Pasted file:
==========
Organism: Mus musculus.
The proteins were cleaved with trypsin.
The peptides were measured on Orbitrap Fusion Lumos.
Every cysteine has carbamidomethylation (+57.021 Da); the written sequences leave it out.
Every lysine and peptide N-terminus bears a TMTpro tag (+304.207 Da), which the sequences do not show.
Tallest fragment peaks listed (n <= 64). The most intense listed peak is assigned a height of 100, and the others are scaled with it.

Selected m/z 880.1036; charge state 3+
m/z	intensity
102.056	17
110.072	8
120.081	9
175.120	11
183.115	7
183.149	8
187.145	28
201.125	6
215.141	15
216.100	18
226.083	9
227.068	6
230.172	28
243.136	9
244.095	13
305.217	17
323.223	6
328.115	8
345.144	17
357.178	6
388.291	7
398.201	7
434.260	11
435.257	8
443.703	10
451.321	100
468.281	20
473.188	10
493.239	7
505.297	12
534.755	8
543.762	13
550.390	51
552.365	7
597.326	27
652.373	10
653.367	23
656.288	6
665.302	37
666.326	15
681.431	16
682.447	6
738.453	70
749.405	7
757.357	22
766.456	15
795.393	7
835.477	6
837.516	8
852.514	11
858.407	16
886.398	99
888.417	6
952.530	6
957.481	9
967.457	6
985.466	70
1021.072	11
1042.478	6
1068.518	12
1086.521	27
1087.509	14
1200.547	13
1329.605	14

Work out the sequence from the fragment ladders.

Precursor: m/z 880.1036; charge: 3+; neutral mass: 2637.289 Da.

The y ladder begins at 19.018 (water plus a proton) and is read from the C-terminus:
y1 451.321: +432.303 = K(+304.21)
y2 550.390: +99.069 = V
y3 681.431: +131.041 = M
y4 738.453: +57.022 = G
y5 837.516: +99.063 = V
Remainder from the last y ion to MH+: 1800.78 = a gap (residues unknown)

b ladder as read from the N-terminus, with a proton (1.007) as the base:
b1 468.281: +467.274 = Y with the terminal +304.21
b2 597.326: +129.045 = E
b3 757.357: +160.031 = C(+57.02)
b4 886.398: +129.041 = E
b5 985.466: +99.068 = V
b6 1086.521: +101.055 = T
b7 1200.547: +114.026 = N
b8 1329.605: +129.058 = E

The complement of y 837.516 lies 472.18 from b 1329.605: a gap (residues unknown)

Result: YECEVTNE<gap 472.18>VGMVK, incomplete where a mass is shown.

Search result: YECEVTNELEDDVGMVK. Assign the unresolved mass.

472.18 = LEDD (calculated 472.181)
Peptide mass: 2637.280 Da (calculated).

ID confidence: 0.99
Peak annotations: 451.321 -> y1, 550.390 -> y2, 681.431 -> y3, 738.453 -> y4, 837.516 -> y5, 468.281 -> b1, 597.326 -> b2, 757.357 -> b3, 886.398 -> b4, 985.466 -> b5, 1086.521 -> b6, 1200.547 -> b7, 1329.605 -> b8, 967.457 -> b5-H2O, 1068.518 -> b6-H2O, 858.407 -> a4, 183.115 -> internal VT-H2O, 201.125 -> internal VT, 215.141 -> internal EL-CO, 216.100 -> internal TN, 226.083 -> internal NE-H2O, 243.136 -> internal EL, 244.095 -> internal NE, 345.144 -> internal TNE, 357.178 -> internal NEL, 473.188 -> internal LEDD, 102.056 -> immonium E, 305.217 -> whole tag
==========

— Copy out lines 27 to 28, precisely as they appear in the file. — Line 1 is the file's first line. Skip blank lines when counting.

345.144	17
357.178	6